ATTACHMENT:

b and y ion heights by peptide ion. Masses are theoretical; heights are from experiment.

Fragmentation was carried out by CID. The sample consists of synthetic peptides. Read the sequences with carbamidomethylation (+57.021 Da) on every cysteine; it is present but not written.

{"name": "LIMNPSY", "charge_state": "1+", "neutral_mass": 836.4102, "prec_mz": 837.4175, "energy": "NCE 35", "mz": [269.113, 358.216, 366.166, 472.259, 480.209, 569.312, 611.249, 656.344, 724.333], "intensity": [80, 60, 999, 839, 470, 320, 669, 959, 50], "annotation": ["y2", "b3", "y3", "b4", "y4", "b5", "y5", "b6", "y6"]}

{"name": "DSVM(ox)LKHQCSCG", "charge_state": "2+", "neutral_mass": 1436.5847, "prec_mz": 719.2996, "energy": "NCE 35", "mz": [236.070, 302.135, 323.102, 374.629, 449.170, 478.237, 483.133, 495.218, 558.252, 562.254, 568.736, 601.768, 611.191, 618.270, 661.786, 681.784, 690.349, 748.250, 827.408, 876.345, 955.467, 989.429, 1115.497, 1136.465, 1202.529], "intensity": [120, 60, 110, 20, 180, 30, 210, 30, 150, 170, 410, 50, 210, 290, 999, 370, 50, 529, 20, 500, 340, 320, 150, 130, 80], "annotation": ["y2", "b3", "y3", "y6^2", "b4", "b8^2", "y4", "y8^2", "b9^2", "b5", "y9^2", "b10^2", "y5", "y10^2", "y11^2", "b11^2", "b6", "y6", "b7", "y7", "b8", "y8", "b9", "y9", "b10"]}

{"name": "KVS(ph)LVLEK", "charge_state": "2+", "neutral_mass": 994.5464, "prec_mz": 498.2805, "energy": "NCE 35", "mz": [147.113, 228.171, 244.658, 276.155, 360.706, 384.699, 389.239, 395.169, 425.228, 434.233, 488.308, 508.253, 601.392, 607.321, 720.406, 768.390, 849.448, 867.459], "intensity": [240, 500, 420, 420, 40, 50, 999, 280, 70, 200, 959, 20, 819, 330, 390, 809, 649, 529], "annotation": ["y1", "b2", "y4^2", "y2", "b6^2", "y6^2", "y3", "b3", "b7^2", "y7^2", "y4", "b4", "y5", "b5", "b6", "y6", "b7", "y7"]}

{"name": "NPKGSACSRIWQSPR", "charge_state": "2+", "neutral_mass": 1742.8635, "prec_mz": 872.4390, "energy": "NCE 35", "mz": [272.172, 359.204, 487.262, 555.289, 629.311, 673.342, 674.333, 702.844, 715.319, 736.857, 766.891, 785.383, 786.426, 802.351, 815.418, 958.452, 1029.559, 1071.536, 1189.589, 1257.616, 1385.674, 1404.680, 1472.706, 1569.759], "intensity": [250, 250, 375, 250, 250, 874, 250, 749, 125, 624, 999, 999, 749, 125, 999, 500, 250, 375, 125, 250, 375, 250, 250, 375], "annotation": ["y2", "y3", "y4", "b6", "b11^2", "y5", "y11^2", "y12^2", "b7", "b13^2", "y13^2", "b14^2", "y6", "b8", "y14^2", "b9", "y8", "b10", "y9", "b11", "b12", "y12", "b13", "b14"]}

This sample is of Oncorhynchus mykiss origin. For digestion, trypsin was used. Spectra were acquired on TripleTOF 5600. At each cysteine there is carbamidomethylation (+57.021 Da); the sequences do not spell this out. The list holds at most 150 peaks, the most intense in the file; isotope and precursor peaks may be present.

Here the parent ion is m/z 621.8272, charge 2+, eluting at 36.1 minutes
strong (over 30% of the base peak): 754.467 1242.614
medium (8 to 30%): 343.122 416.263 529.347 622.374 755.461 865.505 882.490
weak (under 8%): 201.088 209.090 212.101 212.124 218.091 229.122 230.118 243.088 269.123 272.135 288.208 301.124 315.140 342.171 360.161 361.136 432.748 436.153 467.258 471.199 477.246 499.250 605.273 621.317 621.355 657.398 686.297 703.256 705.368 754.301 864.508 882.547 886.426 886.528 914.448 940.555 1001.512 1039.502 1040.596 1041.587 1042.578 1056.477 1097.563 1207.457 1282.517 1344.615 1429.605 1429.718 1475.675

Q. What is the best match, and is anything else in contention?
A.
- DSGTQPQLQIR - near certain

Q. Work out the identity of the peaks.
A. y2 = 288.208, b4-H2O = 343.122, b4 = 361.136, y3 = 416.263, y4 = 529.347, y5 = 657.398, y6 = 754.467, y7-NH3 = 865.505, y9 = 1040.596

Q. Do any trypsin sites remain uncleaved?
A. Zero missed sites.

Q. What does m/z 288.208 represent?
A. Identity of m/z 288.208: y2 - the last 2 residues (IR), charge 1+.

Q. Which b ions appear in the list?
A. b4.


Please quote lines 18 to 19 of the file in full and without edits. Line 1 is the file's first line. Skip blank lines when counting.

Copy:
A. Zero missed sites.

Q. What does m/z 288.208 represent?